Press Releases

Treasury Sanctions Illicit Fentanyl-Trafficking La Nueva Familia Michoacana and its Leaders

Violent Mexico-based drug organization traffics “rainbow fentanyl” and other deadly drugs to the United States

WASHINGTON — Today, the U.S. Department of the Treasury’s Office of Foreign Assets Control (OFAC) designated La Nueva Familia Michoacana and its co-leaders, Johnny Hurtado Olascoaga (Johnny Hurtado) and Jose Alfredo Hurtado Olascoaga (Jose Hurtado), pursuant to Executive Order (E.O.) 14059, for having engaged in, or attempted to engage in, activities or transactions that materially contributed to, or pose a significant risk of materially contributing to, the international proliferation of illicit drugs or their means of production. La Nueva Familia Michoacana smuggles illicit drugs into and throughout the United States. This organization is also behind the increasing U.S. presence of rainbow fentanyl, which, according to the U.S. Drug Enforcement Administration (DEA), appears in the form of pills/powder that come in a variety of bright colors, shapes and sizes and is made to attract children and young users.

“Today’s action targets the leadership of one of the most violent and depraved drug cartels,” said Under Secretary of the Treasury for Terrorism and Financial Intelligence Brian E. Nelson. “Not only does this cartel traffic fentanyl, which claimed the lives of more than 71,000Americans last year, it now markets ‘rainbow fentanyl’ as part of a deliberate effort to drive addiction amongst kids and young adults. Treasury’s partnership with the DEA and the Mexican government has been critical as we take actions to protect our citizens from the harmful effects of these deadly narcotics.”

La Nueva Familia Michoacana is the successor of the original La Familia Michoacana, which was designated in 2009 pursuant to the Foreign Narcotics Kingpin Designation Act and designated again on December 15, 2021 pursuant to E.O. 14059. La Nueva Familia Michoacana operates in approximately 35 Mexican municipalities in the states of Michoacán, Guerrero, Morelos, and the state of Mexico. It is expanding into other regions of Mexico and generates revenue from drug trafficking, illicit mining, and extortion. Members of La Nueva Familia Michoacana are distributing “rainbow fentanyl,” which is spreading throughout the United States. La Nueva Familia Michoacana’s other drug trafficking activities include the planting of marijuana and poppy and trafficking various drugs from Central America, to include methamphetamine, heroin, cocaine, and fentanyl, all of which are destined for the United States. 

In addition to La Nueva Familia Michoacana, OFAC designated its co-leaders, Mexican nationals Johnny Hurtado and Jose Hurtado, for having engaged in, or attempted to engage in, activities or transactions that have materially contributed to, or pose a significant risk of materially contributing to, the international proliferation of illicit drugs or their means of production. La Nueva Familia Michoacana has also demonstrated a willingness to attack government officials and buildings in Mexico, in addition to employing and training multiple assassins. This violence is conducted in furtherance of their poly-drug trafficking activities within Mexico and the United States. Johnny Hurtado and Jose Hurtado are two of the most wanted criminals in Mexico; the State of Mexico’s Attorney General’s Office is offering up to 500,000 Mexican pesos for information leading to the capture of both Johnny Hurtado and Jose Hurtado.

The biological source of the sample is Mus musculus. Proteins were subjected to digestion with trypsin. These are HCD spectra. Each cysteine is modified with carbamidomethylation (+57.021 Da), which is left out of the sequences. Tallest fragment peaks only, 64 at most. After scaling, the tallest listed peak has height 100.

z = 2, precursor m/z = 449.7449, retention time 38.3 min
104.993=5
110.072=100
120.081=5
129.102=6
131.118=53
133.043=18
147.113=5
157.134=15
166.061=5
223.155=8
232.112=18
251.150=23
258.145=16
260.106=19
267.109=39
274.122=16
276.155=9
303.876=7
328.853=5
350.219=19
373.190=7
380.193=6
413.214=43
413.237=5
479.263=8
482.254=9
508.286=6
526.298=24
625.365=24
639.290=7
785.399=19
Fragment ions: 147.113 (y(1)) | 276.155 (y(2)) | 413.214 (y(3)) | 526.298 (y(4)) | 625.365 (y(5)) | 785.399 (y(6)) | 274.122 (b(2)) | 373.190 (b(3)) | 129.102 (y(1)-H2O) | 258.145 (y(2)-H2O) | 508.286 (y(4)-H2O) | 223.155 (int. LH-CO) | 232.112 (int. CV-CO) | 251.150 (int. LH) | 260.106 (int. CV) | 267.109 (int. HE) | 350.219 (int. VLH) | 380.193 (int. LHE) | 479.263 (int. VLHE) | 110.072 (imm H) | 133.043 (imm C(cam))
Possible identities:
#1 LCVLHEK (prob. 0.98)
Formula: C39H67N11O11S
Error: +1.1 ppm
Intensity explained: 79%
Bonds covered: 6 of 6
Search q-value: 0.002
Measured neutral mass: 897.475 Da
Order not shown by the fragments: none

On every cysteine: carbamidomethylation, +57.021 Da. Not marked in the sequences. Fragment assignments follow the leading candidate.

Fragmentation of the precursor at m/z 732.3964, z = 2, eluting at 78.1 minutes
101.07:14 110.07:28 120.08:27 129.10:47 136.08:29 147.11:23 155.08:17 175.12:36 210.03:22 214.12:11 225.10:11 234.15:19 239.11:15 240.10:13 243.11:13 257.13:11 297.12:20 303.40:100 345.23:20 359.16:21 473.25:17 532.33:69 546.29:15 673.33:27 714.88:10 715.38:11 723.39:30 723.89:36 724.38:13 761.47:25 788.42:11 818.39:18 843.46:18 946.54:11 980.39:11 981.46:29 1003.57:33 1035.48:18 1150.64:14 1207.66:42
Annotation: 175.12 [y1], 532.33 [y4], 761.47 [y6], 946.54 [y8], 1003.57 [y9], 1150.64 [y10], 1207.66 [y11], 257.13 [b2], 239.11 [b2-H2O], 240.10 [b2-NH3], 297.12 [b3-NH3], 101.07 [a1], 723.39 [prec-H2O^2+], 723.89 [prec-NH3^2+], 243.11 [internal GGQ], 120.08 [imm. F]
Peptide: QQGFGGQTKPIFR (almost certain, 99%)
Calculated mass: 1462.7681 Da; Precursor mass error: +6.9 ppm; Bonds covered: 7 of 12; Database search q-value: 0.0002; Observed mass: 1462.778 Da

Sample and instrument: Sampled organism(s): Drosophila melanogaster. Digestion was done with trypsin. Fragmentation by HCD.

On June 24, 2000, a federal grand jury in the United States District Court for the Southern District of Florida returned an indictment against Johnny Hurtado charging two counts related to the attempted possession of and conspiracy to distribute cocaine. Johnny Hurtado remains a fugitive from these charges. 


As a result of today’s action, all property and interests in property of the designated individuals and entities that are in the United States or in the possession or control of U.S. persons must be blocked and reported to OFAC. In addition, any entities that are owned, directly or indirectly, 50 percent or more by one or more blocked persons are also blocked. OFAC’s regulations generally prohibit all dealings by U.S. persons or within the United States (including transactions transiting the United States) that involve any property or interests in property of designated or otherwise blocked persons.

Today’s action is part of a whole-of-government effort to counter the global threat posed by the trafficking of illicit drugs into the United States that causes the deaths of tens of thousands of Americans annually, as well as countless more non-fatal overdoses. OFAC, in coordination with its U.S. government partners and foreign counterparts, will continue to target and pursue accountability for foreign illicit drug actors.

The power and integrity of OFAC sanctions derive not only from OFAC’s ability to designate and add persons to the Specially Designated Nationals and Blocked Persons List (SDN List), but also from its willingness to remove persons from the SDN List consistent with the law. The ultimate goal of sanctions is not to punish, but to bring about a positive change in behavior. For information concerning the process for seeking removal from an OFAC list, including the SDN List, please refer to OFAC’s Frequently Asked Question 897. For detailed information on the process to submit a request for removal from an OFAC sanctions list, please visit here.

View identifying information on the individuals and entity designated today.

View the chart on the network designated today.


*A previous version of this press release stated that 108,000 Americans died of fentanyl-related deaths last year. The press release was corrected to say that more than 71,000 Americans died of fentanyl-related deaths last year. 108,000 Americans died as a result of drug overdoses last year.